On June 28, 1985, Columbia unveiled St. Elmo’s Fire, an angsty, R-rated post-college drama, in theaters nationwide. The Hollywood Reporter’s original review is below:
The freshman year of life — the first year out of college — is often tougher than any course or crisis in sheltered college life. St. Elmo’s Fire should touch some nerves among the recently graduated or soon-to-graduate who are experiencing these anxieties. Those between the ages of The Breakfast Club and The Big Chill will likely burn a wide path to the box office for this big-name youth production.
In St. Elmo’s, seven recent graduates of Georgetown, six months past matriculation, are still tied in varying degrees to the hallowed halls. They’re afraid to let go of college life entirely, clinging to their companionship and prolonging their actual plunge into the real world. While each has credible personal problems, St. Elmo’s credibility itself is stretched by their association — that these particular individuals should bond together as a group is the weakest aspect of Joel Schumacher’s and Carl Kurlander’s bright and often cynical script. Even more unbelievable than the group itself are some of the personal pairings with, namely, a cavalier lady killer (Rob Lowe) with a virginal homebody (Mare Winningham).
In tone and theme, St. Elmo’s belongs to the same class as The Graduate and Goodbye, Columbus. But this film’s point of view (scattered through seven different characters) never crystallizes with the same assurance that those two earlier rites-of-passage films possessed. Yet, there is an abundance of astute and knowledgeably drawn scenes with this contextually structured story. There are some biting observations of college life, with law school in particular taking some verbal jabs on the chin.
Lowe as the loathsome lover boy is probably the most interesting and vulnerable of the film’s characters, surely the one who’s suffering undergrad withdrawal pangs the most. Still hanging out at the frat house and nailing everything in skirts, Lowe’s devastated by the realization that “in everyday life there’s just no way to be out of hand.” He’s marking time by boozing and bedding.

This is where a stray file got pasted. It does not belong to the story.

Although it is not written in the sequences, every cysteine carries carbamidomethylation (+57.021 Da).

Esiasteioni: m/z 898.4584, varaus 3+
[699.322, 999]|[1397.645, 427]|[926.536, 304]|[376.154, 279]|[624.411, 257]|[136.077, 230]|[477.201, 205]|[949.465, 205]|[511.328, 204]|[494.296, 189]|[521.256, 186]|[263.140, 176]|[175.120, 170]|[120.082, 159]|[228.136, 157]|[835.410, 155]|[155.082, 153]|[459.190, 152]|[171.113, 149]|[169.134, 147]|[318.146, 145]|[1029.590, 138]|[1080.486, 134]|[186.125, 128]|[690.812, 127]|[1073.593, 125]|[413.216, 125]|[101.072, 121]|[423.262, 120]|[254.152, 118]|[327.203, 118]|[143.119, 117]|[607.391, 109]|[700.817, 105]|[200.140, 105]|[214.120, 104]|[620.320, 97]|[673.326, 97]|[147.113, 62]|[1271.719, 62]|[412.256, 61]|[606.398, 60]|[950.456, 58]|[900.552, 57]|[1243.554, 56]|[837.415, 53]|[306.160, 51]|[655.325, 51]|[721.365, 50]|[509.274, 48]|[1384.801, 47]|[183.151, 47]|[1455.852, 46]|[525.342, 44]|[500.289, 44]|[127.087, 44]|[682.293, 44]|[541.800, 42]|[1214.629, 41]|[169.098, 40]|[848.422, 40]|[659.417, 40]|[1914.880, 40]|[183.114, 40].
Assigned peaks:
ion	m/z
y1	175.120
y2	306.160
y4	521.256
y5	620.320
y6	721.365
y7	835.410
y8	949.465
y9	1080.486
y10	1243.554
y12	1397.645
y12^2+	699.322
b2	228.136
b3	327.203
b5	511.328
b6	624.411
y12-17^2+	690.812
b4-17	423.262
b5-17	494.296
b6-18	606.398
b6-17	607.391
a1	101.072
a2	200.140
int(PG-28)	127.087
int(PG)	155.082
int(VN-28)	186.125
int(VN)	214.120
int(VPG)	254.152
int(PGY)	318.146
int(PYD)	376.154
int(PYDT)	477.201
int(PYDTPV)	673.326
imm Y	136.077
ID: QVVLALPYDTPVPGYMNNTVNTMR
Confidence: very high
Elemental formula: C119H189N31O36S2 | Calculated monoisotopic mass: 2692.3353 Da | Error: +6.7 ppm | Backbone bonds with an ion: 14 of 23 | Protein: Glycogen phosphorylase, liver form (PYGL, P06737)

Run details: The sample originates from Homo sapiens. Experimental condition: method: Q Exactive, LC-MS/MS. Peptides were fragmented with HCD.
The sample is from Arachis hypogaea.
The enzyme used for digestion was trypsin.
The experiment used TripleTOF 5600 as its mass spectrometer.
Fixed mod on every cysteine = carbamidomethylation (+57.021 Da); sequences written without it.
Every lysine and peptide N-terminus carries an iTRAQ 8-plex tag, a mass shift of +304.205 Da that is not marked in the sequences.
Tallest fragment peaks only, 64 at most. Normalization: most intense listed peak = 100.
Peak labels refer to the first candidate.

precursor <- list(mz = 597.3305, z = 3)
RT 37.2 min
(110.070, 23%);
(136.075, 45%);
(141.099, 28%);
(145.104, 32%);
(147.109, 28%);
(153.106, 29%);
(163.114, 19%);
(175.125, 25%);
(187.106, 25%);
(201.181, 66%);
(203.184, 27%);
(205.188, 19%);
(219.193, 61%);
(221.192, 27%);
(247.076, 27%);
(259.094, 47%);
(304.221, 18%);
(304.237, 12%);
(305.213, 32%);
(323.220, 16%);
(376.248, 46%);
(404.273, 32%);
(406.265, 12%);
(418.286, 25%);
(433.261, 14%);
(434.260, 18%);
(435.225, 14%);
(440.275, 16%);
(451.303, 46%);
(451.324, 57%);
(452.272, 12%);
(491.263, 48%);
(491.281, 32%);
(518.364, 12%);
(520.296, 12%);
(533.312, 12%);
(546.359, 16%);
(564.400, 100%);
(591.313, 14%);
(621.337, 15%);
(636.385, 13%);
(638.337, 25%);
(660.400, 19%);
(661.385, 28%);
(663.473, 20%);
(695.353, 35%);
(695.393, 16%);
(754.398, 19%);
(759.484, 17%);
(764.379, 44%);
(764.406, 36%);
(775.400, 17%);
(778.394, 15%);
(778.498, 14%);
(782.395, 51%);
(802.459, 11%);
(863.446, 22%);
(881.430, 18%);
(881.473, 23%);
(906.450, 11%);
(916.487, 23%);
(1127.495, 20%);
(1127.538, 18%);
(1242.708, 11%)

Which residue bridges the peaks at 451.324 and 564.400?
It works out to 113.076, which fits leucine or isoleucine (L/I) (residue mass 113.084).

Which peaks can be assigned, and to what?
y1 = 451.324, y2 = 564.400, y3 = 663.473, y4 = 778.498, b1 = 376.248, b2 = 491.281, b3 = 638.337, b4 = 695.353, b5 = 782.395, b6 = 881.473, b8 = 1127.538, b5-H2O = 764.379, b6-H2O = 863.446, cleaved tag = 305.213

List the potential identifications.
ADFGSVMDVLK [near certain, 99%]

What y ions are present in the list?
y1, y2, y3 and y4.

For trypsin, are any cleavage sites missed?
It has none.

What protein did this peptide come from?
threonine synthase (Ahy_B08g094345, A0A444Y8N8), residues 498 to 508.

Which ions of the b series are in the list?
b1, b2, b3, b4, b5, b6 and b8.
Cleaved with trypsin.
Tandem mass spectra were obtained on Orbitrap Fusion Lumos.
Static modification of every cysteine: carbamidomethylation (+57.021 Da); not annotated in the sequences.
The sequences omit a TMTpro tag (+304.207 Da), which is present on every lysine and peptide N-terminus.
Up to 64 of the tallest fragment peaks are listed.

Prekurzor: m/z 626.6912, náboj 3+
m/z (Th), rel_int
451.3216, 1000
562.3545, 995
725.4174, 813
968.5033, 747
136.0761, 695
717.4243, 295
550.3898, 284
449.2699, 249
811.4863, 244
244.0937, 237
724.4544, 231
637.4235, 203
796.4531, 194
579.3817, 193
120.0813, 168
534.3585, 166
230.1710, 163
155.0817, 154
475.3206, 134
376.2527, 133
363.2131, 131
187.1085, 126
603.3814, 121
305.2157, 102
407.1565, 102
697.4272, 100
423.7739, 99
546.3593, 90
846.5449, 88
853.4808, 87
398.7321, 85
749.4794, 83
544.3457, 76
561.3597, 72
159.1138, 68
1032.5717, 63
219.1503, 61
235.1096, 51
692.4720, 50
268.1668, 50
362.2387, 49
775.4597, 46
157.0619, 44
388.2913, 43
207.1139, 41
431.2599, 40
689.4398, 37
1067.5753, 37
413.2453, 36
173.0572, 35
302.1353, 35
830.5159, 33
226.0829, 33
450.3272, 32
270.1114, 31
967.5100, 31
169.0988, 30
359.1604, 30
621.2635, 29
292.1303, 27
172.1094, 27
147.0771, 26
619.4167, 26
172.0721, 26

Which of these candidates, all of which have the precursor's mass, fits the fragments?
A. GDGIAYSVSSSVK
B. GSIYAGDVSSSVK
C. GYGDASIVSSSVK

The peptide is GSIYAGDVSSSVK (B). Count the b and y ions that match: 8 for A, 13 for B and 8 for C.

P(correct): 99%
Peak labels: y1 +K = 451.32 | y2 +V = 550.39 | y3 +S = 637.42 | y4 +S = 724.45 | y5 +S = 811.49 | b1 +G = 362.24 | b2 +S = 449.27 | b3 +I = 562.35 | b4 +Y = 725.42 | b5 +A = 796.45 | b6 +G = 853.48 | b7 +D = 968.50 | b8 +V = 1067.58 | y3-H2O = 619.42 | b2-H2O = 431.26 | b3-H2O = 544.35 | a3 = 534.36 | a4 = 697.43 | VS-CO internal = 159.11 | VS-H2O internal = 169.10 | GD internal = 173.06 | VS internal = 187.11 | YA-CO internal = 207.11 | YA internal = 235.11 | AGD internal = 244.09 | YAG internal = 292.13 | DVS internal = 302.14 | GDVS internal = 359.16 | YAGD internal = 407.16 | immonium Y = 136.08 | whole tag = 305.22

The others, in their respective ways, are similarly killing time: (Demi Moore) coking and sleeping with her boss; (Andrew McCarthy) writing and pining for love; (Emilio Estevez) waitering and chasing an older doctor; (Judd Nelson) campaigning and selling out politically; (Mare Winningham) welfare-working and waiting to get married; and (Ally Sheedy) modern-womaning and finding herself.
The film’s most raucous, as well as most believable, moments come in the group’s favorite college hangout, St. Elmo’s Bar. And their eventual rejection of the place comes as the film’s symbolic point of passage, a strained yet pleasing wrap-up.
Despite the often skewed story, performances under Joel Schumacher’s intelligent direction are spirited and on-the-mark, most notably that of Lowe as the caddish pretty boy and Moore as the frazzled coker. The other leads: Estevez, McCarthy, Sheedy, Winningham and Nelson all deserve plaudits for their credible contributions.
Technical credits, including some appropriately idyllic photography of autumnal Georgetown by Stephen H. Burum, lend the appropriate collegiate glow. High marks similarly to costume designer Susan Becker and set designers James E. Tocci and Christopher Burian-Mohr. — Duane Byrge, originally published June 17, 1985.